Though malaria is a virtually unknown disease to many in the U.S., it is a global menace that affects upwards of 212 million people annually, killing close to half a million in any given year. In the past, the medical approach to the treatment of malaria has been to prescribe a type of drug called Artemisinin Combination Therapies (ACTs). However, on the eve of World Malaria Day – which falls on the 25th of April each year – the World Health Organization (WHO) announced that it will be starting to test a new anti-malaria vaccine in the fields of Kenya, Ghana and Malawi, beginning in 2018. Though scientists involved with the development of the vaccine have called this "great news,"insisting it will "make a real difference," is this vaccine really necessary, and will it live up to the hype?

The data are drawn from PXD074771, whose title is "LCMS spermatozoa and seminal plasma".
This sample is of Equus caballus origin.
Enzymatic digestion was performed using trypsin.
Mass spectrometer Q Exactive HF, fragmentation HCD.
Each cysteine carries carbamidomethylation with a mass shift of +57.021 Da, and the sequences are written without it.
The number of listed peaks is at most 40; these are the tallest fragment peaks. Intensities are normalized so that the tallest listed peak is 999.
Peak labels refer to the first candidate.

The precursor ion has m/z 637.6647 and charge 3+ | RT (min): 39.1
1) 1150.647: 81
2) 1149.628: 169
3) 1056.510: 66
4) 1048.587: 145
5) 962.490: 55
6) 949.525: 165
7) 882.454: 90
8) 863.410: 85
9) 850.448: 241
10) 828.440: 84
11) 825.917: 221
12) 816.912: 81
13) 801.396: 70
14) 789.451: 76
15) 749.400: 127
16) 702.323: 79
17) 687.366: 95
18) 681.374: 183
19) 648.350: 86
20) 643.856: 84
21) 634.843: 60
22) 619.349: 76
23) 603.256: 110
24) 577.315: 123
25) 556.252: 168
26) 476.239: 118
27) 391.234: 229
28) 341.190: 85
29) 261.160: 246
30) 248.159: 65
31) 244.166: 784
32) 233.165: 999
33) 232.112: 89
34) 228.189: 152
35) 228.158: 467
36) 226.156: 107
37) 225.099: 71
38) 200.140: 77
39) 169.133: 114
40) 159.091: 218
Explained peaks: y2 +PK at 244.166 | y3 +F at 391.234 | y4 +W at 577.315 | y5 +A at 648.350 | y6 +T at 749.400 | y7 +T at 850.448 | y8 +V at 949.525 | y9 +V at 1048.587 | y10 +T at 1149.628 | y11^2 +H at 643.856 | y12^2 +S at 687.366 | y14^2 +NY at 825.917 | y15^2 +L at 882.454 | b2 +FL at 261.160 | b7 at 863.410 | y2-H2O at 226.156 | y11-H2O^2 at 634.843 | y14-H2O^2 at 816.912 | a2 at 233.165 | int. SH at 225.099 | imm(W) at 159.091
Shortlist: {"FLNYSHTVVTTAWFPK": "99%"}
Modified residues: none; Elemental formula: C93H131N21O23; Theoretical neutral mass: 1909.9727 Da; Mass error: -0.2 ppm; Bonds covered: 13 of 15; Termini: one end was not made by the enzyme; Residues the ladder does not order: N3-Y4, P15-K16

Interestingly, on some fronts, the tide has definitely been turning in the war against malaria. In the 15 years from 2000 to 2015, there was a 62 percent reduction in the number of people dying from malaria, as well as a 41 percent reduction in the total number of diagnoses. This has largely been due to the hard work of NGOs and other groups on the ground who have been educating people about avoiding the disease by using mosquito nets and other control measures, making people more aware of the symptoms of the disease so that they can get treatment sooner, and distributing more medication to nations in need.